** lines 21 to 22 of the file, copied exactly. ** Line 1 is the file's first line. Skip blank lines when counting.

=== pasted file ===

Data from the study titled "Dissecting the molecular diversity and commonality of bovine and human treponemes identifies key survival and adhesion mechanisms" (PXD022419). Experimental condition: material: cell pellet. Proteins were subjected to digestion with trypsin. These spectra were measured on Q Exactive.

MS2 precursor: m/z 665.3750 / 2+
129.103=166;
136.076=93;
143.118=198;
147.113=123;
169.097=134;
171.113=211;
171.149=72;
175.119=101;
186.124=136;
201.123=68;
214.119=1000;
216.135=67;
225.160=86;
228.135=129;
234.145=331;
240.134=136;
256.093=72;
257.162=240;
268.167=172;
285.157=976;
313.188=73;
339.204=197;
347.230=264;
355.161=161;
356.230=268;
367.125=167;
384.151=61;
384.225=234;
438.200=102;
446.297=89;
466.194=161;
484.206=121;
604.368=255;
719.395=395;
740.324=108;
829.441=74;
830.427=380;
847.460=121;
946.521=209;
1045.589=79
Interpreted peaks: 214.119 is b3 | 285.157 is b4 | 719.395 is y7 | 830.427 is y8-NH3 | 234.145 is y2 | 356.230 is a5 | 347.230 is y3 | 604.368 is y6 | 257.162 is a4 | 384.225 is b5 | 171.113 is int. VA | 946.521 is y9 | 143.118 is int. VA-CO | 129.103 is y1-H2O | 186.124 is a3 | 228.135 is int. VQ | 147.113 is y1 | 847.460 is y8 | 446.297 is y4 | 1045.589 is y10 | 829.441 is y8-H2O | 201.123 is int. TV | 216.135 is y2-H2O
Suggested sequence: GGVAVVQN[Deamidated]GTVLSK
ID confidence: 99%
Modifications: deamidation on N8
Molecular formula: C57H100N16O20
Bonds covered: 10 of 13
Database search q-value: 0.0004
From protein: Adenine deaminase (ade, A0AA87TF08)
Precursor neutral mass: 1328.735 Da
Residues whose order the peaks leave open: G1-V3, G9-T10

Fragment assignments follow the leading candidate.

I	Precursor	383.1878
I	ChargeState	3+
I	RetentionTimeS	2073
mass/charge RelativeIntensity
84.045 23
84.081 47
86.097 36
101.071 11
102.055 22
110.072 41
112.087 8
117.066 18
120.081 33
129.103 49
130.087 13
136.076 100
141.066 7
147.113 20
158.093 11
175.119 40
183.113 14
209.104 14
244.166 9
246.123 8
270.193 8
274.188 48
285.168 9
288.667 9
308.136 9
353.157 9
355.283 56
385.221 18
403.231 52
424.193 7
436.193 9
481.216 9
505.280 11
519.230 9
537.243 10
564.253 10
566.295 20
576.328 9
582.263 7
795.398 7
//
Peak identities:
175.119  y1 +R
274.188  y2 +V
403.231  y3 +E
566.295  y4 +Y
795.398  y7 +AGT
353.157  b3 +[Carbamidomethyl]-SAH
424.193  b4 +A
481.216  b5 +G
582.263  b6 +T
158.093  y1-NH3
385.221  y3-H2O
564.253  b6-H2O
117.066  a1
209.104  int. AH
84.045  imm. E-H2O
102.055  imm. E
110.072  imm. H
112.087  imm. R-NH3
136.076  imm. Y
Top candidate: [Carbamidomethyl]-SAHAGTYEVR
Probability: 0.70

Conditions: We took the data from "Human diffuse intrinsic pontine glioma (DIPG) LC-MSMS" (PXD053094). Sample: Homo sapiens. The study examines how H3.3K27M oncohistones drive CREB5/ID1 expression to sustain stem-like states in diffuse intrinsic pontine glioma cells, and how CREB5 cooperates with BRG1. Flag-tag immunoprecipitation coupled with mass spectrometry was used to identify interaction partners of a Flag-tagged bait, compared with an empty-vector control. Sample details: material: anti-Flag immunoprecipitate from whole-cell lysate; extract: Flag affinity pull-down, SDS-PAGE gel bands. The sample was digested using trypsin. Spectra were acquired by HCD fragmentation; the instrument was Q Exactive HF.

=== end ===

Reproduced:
268.167=172;
285.157=976;